Rapid Access Service
A barrier to the delivery of quality mental health care services is the lack of rapid access to service. Wait list times to
see an outpatient psychiatrist for an initial session can exceed 12 weeks or more, leaving patients and families in need
of treatment in urgent situations with few alternatives for care.
Lindner Center of HOPE Professional Associates Rapid Access Services (RAS) is an outpatient service for patients 18
and older, open Tuesday and Thursday afternoons from 12:30 p.m. to 4 p.m. This service enables patients in need to have a scheduled appointment, within days of the call. The appointment includes a thorough outpatient assessment with a psychiatrist and social worker, a care plan, recommendations with referrals and a written after-visit summary. In addition, when needed subsequent bridge appointments may be scheduled with the psychiatrist. RAS enables patients to quickly get outpatient help with symptoms and concerns.
Call 513-536-0639 for an appointment.
Acute Inpatient Care Available
For patients needing the highest level of care and crisis intervention delivered with compassion and respect, Lindner Center of HOPE has private rooms available for acute hospital stays. Patients may require inpatient care if symptoms are severely disabling or there is risk of harm to self or others.
Initial Appointment, scheduled for 2.5 hours Bridge Appointments
|•45 to 60 minute visit with social worker||•Provides continuity of care|
|•30-minute screening completion||•Scheduled with psychiatrist|
|•45 to 60 minute meeting with psychiatrist||•Up to three may be scheduled|
•Presentation of plan of care with recommendations
|•Not restricted to RAS time, but rather
mutually agreeable time for psychiatrist
|Fee: $565 including deposit (A $100 non-refundable deposit is
required at the time the appointment is scheduled..)
|Fee: $290 per appointment|
RAS is a private-pay service and does not accept insurance.
Call 513-536-0639 for an appointment.
A Rapid Access Service Testimonial
I have a history of mental health issues on both sides of my family and had 2 episodes of clinical depression in my twenties.
However, with the right medication and therapy I was able to thrive for 20 years.
After my psychiatrist retired, my primary care physician began managing my meds in 2015 and this worked well until this summer. My medication was changed in June and this decision was disastrous. I began having unexplained joint pain which my doctor thought was MS. I had a number of tests but while going without an official diagnosis for 60 days, the anxiety disrupted my sleep and by October I was very sick. I lost a considerable amount of weight, had severe anxiety, could not sleep or work and my blood pressure was very, very high. I finally had an MRI which showed that I had compressed discs in my neck causing the pain. However, no one was addressing my meds and the fact that I wasn’t sleeping. Because I didn’t have a psychiatrist, I wasn’t able to get an appointment as a new patient with any doctor for 6-8 weeks. I knew I wouldn’t make it that long if someone didn’t help me. At my lowest point, I contacted the Lindner Center of HOPE (LCOH) and considered the inpatient program even though that wasn’t what I needed. Your admittance nurse told me about your Rapid Access program.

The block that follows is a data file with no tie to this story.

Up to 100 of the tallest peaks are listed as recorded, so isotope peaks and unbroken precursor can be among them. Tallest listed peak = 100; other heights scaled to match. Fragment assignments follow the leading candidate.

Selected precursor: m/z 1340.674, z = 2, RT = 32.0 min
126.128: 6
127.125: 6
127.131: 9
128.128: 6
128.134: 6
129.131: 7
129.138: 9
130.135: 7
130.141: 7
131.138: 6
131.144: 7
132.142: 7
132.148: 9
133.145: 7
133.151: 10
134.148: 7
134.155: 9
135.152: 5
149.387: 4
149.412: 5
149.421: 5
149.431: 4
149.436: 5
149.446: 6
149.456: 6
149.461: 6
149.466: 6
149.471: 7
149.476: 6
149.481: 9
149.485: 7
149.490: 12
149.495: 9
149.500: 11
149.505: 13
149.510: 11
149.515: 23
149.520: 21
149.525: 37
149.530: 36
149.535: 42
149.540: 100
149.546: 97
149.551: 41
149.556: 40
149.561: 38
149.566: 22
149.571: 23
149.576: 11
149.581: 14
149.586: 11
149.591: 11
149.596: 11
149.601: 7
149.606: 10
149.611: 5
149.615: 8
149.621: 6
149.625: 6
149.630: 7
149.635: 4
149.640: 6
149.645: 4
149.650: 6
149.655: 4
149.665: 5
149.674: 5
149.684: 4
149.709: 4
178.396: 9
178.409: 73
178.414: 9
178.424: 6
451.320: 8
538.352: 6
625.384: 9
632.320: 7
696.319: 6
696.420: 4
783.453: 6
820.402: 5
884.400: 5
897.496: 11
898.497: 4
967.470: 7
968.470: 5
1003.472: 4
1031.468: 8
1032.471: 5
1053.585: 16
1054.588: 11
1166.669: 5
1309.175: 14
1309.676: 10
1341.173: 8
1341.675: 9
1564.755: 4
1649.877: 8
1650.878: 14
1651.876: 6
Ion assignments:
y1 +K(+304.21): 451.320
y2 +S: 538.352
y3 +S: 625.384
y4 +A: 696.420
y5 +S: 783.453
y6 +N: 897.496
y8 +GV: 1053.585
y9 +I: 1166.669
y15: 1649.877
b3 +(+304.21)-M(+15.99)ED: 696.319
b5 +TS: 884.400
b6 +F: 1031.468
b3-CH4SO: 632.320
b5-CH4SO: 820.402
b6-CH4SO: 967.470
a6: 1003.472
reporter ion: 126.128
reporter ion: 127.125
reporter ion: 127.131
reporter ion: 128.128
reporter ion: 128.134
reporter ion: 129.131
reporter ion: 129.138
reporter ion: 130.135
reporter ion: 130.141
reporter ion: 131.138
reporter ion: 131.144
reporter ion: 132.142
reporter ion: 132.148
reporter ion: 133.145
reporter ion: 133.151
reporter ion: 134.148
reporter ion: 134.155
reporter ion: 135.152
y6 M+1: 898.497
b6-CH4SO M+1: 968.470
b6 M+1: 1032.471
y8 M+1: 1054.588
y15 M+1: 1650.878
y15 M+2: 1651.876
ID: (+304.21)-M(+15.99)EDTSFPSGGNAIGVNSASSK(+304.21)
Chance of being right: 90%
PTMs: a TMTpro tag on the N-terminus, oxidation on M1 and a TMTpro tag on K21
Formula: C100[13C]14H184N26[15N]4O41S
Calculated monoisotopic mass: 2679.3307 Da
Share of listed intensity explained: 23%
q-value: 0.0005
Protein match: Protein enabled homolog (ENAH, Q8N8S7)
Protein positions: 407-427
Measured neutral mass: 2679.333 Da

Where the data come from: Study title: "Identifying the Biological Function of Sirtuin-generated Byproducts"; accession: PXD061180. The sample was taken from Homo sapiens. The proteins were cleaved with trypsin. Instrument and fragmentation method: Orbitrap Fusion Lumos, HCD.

That’s when we met Dr. Rodriguez and everything changed for the better. He was so kind and compassionate and listened intently to my history and my husband. He put me back on the medication I had been on before June 2019 and added meds to help me sleep and for anxiety. I have been seeing him regularly and thankfully can sleep again. Dr. Rodriguez saved me.
The LCOH Rapid Access Program was a godsend for me. Having a program like this for people who don’t need true inpatient care, that allows them to see a psychiatrist quickly, is so powerful. When someone needs to see a doctor, but are asked to wait 6-8 weeks for a new patient appointment, can mean the difference between life and death. And I’m not being dramatic with that statement. LCOH was my last hope for help – and my husband and I are so grateful for the care I received. A primary care physician should never administer psychiatric medications – they do not have the expertise that’s needed to manage this complex disease. With Dr. Rodriguez, I have hope again that I will continue to improve every day and I am looking forward to my life returning to normal now with the care and help I received through Rapid Access and the LCOH. The care and help that so many people are missing.